• Expert: No DNA evidence teen grabbed officer's gun before shooting

    By: Jodie Fleischer

    Updated:

    ATLANTA -  A Channel 2 Action News and Atlanta Journal-Constitution investigation into the 2011 shooting death of an unarmed teenager by a Union City police officer has revealed new details about the DNA evidence in the case.

    Ariston Waiters died from two gunshot wounds to his back after running when police arrived to break up a fight between teenagers. Prosecutors say there was no indication Waiters had committed a crime.

    Now a leading national expert on forensic DNA has reviewed two lab reports from the case, and says previous statements which claimed the teen's DNA was on the officer's gun, are wrong.

    "If you want to really stretch it, I think 1 in 25 people might be included, and when you think about that, it's 400,000 Georgians," said Dr. Greg Hampikian, "So it's not an identification; it shouldn't be misconstrued as an identification."

    Fulton County District Attorney Paul Howard reopened his case against Union City Police Officer Luther Lewis nearly two weeks ago after answering questions from Channel 2 and the AJC.

    Howard is now considering taking the case to another grand jury; a prior one opted not to indict Lewis on murder and other charges in May 2012.

    Officer Luther Lewis claimed Waiters tried to grab his gun while the teen was already lying facedown on the ground. So investigators had the gun tested for Waiters' DNA.

    "There's no identification except for Officer Lewis," says Hampikian, "The other minor mixture has several contributors; it looks like there's at least three contributors on that gun."

    But back in 2012, Lewis' defense attorney was telling a different story.

    "There was DNA on the gun that would have come from the skin cells from Mr. Waiters, which proves he had his hand on the gun," Dixon told Channel 2.

    Just two weeks ago, Union City Assistant Police Chief Lee Brown said the same thing, "Ariston's DNA was on the gun."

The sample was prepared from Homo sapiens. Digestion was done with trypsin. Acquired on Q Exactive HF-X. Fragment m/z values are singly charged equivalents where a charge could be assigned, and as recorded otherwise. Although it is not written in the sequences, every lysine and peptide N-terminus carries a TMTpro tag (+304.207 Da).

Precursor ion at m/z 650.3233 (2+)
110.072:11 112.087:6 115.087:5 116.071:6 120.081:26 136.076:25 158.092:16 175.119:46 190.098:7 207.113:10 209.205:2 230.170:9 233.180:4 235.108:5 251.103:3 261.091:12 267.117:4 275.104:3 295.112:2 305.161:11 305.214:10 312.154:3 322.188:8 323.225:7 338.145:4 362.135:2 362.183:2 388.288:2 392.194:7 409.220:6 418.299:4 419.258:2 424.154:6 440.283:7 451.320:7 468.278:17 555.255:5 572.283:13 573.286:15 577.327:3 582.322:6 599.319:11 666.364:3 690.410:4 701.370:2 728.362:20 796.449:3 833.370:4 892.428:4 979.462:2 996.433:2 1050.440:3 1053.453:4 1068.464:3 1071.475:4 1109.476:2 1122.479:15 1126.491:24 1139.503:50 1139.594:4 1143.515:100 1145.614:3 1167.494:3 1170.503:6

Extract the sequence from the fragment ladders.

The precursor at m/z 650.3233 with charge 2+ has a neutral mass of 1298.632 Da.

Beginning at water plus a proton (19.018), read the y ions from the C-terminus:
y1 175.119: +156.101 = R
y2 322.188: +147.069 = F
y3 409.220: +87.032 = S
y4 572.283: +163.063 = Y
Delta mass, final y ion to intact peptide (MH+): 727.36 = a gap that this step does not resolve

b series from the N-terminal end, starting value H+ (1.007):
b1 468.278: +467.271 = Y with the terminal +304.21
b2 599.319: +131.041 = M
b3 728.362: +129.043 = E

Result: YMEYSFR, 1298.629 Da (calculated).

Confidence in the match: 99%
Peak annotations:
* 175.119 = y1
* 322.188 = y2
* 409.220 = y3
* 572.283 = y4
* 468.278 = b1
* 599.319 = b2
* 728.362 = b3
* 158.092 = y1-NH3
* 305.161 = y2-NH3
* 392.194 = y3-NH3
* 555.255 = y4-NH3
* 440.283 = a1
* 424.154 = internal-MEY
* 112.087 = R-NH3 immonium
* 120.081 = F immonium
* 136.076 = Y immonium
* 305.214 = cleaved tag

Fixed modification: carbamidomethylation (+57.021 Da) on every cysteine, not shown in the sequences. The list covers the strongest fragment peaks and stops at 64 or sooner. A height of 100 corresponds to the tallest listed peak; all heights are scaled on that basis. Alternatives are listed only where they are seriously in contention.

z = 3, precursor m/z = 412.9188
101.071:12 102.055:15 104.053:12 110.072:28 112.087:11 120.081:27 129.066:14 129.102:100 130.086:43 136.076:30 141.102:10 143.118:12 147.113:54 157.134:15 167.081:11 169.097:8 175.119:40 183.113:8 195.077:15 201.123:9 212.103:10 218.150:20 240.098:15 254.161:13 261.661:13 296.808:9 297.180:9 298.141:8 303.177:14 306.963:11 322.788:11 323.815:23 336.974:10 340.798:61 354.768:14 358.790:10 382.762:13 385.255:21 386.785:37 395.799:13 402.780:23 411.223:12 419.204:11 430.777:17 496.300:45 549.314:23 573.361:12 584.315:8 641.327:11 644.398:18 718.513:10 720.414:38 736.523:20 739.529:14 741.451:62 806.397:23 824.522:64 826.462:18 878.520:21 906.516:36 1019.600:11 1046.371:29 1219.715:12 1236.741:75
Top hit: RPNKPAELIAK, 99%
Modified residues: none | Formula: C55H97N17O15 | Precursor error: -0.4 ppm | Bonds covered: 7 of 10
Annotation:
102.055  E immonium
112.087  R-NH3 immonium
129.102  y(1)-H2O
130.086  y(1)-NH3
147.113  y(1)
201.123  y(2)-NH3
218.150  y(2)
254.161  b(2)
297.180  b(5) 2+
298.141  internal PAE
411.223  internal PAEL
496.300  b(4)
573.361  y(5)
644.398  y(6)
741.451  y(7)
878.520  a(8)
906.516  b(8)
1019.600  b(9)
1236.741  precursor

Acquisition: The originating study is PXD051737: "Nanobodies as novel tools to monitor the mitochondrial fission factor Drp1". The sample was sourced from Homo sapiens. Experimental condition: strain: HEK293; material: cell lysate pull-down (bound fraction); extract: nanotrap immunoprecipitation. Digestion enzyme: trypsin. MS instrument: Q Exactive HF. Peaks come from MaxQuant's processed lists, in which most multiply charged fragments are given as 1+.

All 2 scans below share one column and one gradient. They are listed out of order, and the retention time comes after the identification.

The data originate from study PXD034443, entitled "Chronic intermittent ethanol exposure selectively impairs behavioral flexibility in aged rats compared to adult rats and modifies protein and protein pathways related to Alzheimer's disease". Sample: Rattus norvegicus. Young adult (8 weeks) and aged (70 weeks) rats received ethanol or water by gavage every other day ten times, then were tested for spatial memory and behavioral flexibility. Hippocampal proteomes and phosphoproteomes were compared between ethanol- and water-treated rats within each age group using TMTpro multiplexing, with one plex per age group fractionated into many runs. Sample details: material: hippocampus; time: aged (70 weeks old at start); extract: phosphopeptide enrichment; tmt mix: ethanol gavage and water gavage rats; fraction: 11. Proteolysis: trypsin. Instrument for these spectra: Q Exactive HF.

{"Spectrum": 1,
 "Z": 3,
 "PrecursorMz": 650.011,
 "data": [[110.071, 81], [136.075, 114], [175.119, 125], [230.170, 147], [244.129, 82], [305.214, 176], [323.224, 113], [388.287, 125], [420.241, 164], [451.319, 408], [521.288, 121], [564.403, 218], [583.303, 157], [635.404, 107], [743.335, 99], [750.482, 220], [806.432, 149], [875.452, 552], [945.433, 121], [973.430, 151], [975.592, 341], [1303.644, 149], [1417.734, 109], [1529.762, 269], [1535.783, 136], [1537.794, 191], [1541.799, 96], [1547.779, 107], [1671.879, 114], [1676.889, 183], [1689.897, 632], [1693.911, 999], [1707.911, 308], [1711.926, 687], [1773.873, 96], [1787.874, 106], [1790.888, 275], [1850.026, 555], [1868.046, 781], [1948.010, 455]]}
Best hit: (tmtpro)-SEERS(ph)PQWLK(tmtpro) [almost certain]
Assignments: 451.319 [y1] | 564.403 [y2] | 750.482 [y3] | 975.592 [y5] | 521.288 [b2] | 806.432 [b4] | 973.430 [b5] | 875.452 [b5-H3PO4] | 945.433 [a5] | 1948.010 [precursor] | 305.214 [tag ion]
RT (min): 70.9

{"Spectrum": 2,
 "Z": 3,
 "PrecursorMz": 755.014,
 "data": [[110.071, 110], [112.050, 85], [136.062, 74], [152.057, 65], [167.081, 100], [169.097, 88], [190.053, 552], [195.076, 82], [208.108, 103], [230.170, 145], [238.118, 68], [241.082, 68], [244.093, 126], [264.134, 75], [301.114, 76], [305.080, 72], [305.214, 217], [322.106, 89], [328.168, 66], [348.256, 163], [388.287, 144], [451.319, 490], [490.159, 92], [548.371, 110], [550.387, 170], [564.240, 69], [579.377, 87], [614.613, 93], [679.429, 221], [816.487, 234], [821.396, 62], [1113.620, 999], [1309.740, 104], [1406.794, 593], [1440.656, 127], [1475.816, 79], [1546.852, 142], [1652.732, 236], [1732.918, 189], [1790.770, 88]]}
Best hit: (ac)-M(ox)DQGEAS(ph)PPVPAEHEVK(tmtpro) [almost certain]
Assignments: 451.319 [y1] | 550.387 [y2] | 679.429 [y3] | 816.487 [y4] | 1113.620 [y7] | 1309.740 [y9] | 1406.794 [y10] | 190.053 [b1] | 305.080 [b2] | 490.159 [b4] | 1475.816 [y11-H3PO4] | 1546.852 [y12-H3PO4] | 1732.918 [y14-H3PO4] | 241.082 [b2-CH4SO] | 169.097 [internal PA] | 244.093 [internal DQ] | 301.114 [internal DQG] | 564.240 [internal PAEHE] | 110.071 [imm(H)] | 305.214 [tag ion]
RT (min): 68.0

Hampikian and a second DNA expert who also reviewed the records say it just isn't so.

    "That's, at the very least, a great misunderstanding of what the DNA says," says Hampikian. "As a scientist I can tell you that there's no identification of Mr. Waiters; we don't know if he touched this gun."

    The first lab tests and corresponding report from the Georgia Bureau of Investigation said there was "no conclusive determination" when it came to Waiters' DNA.

    A second report from a private lab said Waiters "could not be excluded" from one sample and could be a "possible minor contributor" to another.

    "There's a complex mixture and possibly the victim is included, but so are 400,000 people in Georgia. It's really meaningless," said Hampikian.

    He added that even if the teen's DNA was on the gun, it wouldn't necessarily prove he grabbed for it.

    "The officer is trying to put cuffs on, if he's touching like that he's going to be rubbing. That kind of transfer, the officer could've picked up DNA from Mr. Waiters quite easily and transferred it to his weapon, as well," said Hampikian.

    But, likewise, Hampikian says just because Waiters' DNA isn't conclusively on the gun, doesn't prove there wasn't a struggle for it; sometimes DNA just doesn't transfer.

    "What our job is to do is to make sure we get at the truth," says Howard, who did not offer a time frame for his decision about whether a new grand jury will hear the case.

    His investigators have spent the past week tracking down the same officers Channel 2 and the AJC interviewed, including the first supervisor on the scene after the shooting who says he never believed it was justified.

    Investigators are also interested in several prior incidents which were left out of Lewis' disciplinary file, including fellow officers raising concerns about his judgement during incidents and possible PTSD from his prior military service.

    Next Up: